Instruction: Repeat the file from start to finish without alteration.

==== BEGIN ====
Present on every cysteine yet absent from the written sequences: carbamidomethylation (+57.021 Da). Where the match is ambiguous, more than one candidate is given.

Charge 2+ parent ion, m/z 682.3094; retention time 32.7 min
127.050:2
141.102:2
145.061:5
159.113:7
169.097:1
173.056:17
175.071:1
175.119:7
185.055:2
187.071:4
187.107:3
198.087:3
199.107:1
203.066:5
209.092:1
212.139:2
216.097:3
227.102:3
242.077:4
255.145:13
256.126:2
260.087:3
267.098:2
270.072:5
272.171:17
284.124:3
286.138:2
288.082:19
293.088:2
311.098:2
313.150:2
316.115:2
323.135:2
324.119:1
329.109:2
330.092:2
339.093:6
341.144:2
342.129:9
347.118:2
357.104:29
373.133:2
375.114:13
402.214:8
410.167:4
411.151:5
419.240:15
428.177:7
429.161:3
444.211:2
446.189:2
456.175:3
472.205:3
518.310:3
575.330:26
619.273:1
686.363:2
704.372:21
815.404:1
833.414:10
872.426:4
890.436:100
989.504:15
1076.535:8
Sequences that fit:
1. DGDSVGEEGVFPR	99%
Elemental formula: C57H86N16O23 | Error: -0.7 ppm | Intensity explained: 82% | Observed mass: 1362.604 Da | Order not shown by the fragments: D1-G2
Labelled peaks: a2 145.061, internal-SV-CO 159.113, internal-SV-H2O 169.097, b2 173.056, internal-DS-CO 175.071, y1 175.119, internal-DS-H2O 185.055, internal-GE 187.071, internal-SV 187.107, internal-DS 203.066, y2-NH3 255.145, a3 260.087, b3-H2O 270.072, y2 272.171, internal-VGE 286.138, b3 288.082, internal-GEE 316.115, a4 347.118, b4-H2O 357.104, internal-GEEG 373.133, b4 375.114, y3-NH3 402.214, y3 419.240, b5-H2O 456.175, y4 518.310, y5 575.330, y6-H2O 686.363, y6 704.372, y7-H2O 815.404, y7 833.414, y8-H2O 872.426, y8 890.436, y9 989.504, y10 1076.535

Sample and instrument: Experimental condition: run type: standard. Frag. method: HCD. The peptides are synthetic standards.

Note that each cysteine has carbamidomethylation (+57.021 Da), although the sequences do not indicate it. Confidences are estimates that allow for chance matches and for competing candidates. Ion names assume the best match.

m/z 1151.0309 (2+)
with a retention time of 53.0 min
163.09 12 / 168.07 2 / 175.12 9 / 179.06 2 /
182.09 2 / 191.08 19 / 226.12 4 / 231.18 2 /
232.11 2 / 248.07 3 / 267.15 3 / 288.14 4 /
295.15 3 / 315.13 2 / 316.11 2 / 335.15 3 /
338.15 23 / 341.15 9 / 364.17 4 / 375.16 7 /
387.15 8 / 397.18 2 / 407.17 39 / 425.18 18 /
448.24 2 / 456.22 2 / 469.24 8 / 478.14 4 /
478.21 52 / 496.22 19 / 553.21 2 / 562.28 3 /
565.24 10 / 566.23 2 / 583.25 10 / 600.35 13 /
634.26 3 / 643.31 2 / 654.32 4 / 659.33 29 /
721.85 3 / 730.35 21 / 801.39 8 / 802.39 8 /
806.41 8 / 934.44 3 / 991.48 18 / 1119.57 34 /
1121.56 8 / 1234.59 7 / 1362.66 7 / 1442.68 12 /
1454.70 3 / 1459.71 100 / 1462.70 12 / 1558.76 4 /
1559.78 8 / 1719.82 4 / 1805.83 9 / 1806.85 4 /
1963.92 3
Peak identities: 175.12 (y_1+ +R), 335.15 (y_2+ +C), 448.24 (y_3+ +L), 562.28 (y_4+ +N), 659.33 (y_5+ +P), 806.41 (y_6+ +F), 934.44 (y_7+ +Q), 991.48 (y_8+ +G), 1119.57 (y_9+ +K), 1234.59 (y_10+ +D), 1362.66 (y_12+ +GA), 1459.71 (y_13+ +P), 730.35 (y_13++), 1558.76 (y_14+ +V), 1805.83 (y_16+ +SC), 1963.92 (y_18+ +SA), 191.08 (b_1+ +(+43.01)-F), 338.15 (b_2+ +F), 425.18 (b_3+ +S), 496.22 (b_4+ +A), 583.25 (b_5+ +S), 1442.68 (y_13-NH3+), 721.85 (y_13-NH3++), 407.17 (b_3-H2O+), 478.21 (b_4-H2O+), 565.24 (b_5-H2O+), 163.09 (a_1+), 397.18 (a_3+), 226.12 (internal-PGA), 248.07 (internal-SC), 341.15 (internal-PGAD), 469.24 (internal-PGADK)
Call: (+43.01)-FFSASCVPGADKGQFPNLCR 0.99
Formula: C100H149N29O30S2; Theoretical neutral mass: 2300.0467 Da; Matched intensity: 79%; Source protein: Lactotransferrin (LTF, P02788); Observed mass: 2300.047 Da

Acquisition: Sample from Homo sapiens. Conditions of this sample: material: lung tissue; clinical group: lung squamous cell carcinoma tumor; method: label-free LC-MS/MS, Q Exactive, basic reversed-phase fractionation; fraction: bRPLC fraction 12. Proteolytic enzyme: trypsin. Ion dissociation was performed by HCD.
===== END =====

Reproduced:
Present on every cysteine yet absent from the written sequences: carbamidomethylation (+57.021 Da). Where the match is ambiguous, more than one candidate is given.

Charge 2+ parent ion, m/z 682.3094; retention time 32.7 min
127.050:2
141.102:2
145.061:5
159.113:7
169.097:1
173.056:17
175.071:1
175.119:7
185.055:2
187.071:4
187.107:3
198.087:3
199.107:1
203.066:5
209.092:1
212.139:2
216.097:3
227.102:3
242.077:4
255.145:13
256.126:2
260.087:3
267.098:2
270.072:5
272.171:17
284.124:3
286.138:2
288.082:19
293.088:2
311.098:2
313.150:2
316.115:2
323.135:2
324.119:1
329.109:2
330.092:2
339.093:6
341.144:2
342.129:9
347.118:2
357.104:29
373.133:2
375.114:13
402.214:8
410.167:4
411.151:5
419.240:15
428.177:7
429.161:3
444.211:2
446.189:2
456.175:3
472.205:3
518.310:3
575.330:26
619.273:1
686.363:2
704.372:21
815.404:1
833.414:10
872.426:4
890.436:100
989.504:15
1076.535:8
Sequences that fit:
1. DGDSVGEEGVFPR	99%
Elemental formula: C57H86N16O23 | Error: -0.7 ppm | Intensity explained: 82% | Observed mass: 1362.604 Da | Order not shown by the fragments: D1-G2
Labelled peaks: a2 145.061, internal-SV-CO 159.113, internal-SV-H2O 169.097, b2 173.056, internal-DS-CO 175.071, y1 175.119, internal-DS-H2O 185.055, internal-GE 187.071, internal-SV 187.107, internal-DS 203.066, y2-NH3 255.145, a3 260.087, b3-H2O 270.072, y2 272.171, internal-VGE 286.138, b3 288.082, internal-GEE 316.115, a4 347.118, b4-H2O 357.104, internal-GEEG 373.133, b4 375.114, y3-NH3 402.214, y3 419.240, b5-H2O 456.175, y4 518.310, y5 575.330, y6-H2O 686.363, y6 704.372, y7-H2O 815.404, y7 833.414, y8-H2O 872.426, y8 890.436, y9 989.504, y10 1076.535

Sample and instrument: Experimental condition: run type: standard. Frag. method: HCD. The peptides are synthetic standards.

Note that each cysteine has carbamidomethylation (+57.021 Da), although the sequences do not indicate it. Confidences are estimates that allow for chance matches and for competing candidates. Ion names assume the best match.

m/z 1151.0309 (2+)
with a retention time of 53.0 min
163.09 12 / 168.07 2 / 175.12 9 / 179.06 2 /
182.09 2 / 191.08 19 / 226.12 4 / 231.18 2 /
232.11 2 / 248.07 3 / 267.15 3 / 288.14 4 /
295.15 3 / 315.13 2 / 316.11 2 / 335.15 3 /
338.15 23 / 341.15 9 / 364.17 4 / 375.16 7 /
387.15 8 / 397.18 2 / 407.17 39 / 425.18 18 /
448.24 2 / 456.22 2 / 469.24 8 / 478.14 4 /
478.21 52 / 496.22 19 / 553.21 2 / 562.28 3 /
565.24 10 / 566.23 2 / 583.25 10 / 600.35 13 /
634.26 3 / 643.31 2 / 654.32 4 / 659.33 29 /
721.85 3 / 730.35 21 / 801.39 8 / 802.39 8 /
806.41 8 / 934.44 3 / 991.48 18 / 1119.57 34 /
1121.56 8 / 1234.59 7 / 1362.66 7 / 1442.68 12 /
1454.70 3 / 1459.71 100 / 1462.70 12 / 1558.76 4 /
1559.78 8 / 1719.82 4 / 1805.83 9 / 1806.85 4 /
1963.92 3
Peak identities: 175.12 (y_1+ +R), 335.15 (y_2+ +C), 448.24 (y_3+ +L), 562.28 (y_4+ +N), 659.33 (y_5+ +P), 806.41 (y_6+ +F), 934.44 (y_7+ +Q), 991.48 (y_8+ +G), 1119.57 (y_9+ +K), 1234.59 (y_10+ +D), 1362.66 (y_12+ +GA), 1459.71 (y_13+ +P), 730.35 (y_13++), 1558.76 (y_14+ +V), 1805.83 (y_16+ +SC), 1963.92 (y_18+ +SA), 191.08 (b_1+ +(+43.01)-F), 338.15 (b_2+ +F), 425.18 (b_3+ +S), 496.22 (b_4+ +A), 583.25 (b_5+ +S), 1442.68 (y_13-NH3+), 721.85 (y_13-NH3++), 407.17 (b_3-H2O+), 478.21 (b_4-H2O+), 565.24 (b_5-H2O+), 163.09 (a_1+), 397.18 (a_3+), 226.12 (internal-PGA), 248.07 (internal-SC), 341.15 (internal-PGAD), 469.24 (internal-PGADK)
Call: (+43.01)-FFSASCVPGADKGQFPNLCR 0.99
Formula: C100H149N29O30S2; Theoretical neutral mass: 2300.0467 Da; Matched intensity: 79%; Source protein: Lactotransferrin (LTF, P02788); Observed mass: 2300.047 Da

Acquisition: Sample from Homo sapiens. Conditions of this sample: material: lung tissue; clinical group: lung squamous cell carcinoma tumor; method: label-free LC-MS/MS, Q Exactive, basic reversed-phase fractionation; fraction: bRPLC fraction 12. Proteolytic enzyme: trypsin. Ion dissociation was performed by HCD.